In the News (Andreas Schleicher, the OECD’s Deputy Director of Education, from OECD Education Today): “OECD’s PISA [Project for International Students Assessment] study shows that there is also a significant negative relationship between the money countries extract from national resources and the knowledge and skills of their school population (see figure)…this is a global pattern that generally across 65 countries that took part in the latest PISA assessment. Exceptions such as Canada, Australia and Norway, that are rich of natural resources but still score well on PISA, have all established deliberate policies of saving these resource rents, and not just consuming them. Today’s learning outcomes at school, in turn, are a powerful predictor for the wealth and social outcomes that countries will reap in the long run.
“One interpretation is that in countries with little in the way of natural resources – other examples are Finland, Singapore or Japan – education has strong outcomes and a high status at least in part because the public at large has understood that the country must live by its knowledge and skills and that these depend on the quality of education. So the value that a country places on education seems to depend at least in part on a country’s view of how knowledge and skills fit into the way it makes its living. Placing a high value on education may be an underlying condition for building a world-class education system and a world class economy, and it may be that most countries that have not had to live by their wits in the past will not succeed economically and socially unless their political leaders explain why, though they might not have had to live by their wits in the past, they must do so now.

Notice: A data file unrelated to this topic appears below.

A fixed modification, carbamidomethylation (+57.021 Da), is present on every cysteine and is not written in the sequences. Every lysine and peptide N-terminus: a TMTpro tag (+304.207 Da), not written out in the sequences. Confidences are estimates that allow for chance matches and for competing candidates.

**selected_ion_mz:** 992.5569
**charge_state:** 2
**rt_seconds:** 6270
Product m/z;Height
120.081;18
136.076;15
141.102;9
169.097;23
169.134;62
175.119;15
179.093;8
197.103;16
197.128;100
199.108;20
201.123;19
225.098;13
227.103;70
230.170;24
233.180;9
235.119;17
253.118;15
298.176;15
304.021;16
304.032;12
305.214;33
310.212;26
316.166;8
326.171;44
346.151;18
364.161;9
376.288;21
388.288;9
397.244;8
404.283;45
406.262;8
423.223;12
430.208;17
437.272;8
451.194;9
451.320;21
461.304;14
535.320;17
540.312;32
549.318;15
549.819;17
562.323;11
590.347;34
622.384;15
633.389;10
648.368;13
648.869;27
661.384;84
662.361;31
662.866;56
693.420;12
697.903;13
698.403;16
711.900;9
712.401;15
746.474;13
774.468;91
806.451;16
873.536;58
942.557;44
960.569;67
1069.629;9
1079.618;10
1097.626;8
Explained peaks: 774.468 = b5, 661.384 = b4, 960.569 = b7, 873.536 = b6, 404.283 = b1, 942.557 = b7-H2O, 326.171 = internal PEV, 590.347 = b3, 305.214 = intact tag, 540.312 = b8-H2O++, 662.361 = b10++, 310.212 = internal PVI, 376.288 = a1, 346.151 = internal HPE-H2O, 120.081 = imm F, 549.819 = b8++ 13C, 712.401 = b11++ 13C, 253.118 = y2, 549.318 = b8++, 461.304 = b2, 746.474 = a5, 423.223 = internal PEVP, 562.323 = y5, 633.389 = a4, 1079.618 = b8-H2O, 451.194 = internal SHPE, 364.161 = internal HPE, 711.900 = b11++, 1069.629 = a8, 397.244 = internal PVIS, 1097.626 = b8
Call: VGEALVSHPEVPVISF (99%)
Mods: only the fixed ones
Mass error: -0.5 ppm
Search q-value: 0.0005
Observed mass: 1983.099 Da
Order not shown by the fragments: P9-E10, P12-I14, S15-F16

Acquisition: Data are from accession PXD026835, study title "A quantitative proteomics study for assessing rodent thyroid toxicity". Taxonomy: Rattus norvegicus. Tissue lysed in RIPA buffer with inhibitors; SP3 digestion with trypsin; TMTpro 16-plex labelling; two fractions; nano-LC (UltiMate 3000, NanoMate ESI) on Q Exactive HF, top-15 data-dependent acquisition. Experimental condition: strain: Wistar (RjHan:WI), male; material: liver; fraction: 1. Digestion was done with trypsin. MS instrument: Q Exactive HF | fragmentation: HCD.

“The most troubling implications of these data relate to the developing world. Many of the countries with below-average GDP succeeded to convert their national resources into physical capital and consumption today, but failed to convert these into the human capital that can generate the economic and social outcomes to sustain their future.
“In short, knowledge and skills have become the global currency of 21st century economies. But there is no central bank that prints this currency, you cannot inherit this currency and you cannot produce it through speculation, you can only develop it through sustained effort and investment by people and for people.”
My Comment: Kabbalah states that the desire is at the heart of nature, and all of life is its development, realization and correction. And if the desire is prevented from developing, it feels its sufficiency and a person does not develop. He who increases knowledge, increases sorrow, but he who does not feel sorrow, does not multiply knowledge.